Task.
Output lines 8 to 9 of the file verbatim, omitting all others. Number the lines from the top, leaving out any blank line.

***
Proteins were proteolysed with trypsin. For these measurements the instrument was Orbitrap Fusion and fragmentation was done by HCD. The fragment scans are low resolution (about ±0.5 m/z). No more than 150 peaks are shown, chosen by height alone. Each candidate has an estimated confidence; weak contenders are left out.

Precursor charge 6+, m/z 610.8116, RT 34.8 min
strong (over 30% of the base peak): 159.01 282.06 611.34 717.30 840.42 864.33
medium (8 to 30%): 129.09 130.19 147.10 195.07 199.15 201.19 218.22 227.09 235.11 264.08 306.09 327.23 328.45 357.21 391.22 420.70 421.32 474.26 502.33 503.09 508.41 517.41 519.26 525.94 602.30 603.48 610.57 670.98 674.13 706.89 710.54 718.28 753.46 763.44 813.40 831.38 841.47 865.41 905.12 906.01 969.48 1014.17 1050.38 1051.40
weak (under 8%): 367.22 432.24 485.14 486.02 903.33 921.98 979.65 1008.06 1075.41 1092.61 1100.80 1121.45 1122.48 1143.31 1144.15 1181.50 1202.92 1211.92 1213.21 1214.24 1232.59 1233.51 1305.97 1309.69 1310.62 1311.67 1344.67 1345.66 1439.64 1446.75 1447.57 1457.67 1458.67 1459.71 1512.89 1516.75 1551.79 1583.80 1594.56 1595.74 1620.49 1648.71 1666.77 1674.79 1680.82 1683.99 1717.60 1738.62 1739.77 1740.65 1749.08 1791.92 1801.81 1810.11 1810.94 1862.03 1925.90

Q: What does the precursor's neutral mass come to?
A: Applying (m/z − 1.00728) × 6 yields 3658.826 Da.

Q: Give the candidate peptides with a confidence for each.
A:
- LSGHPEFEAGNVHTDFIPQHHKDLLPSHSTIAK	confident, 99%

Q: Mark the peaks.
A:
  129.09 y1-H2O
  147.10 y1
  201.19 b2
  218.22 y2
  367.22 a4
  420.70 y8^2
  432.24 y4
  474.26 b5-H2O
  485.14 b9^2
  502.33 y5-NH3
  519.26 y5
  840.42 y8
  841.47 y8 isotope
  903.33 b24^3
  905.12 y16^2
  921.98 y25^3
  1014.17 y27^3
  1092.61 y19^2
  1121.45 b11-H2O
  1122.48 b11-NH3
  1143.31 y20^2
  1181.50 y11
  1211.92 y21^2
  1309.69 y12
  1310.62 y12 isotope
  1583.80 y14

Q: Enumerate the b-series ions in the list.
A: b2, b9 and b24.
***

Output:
Q: Give the candidate peptides with a confidence for each.
A: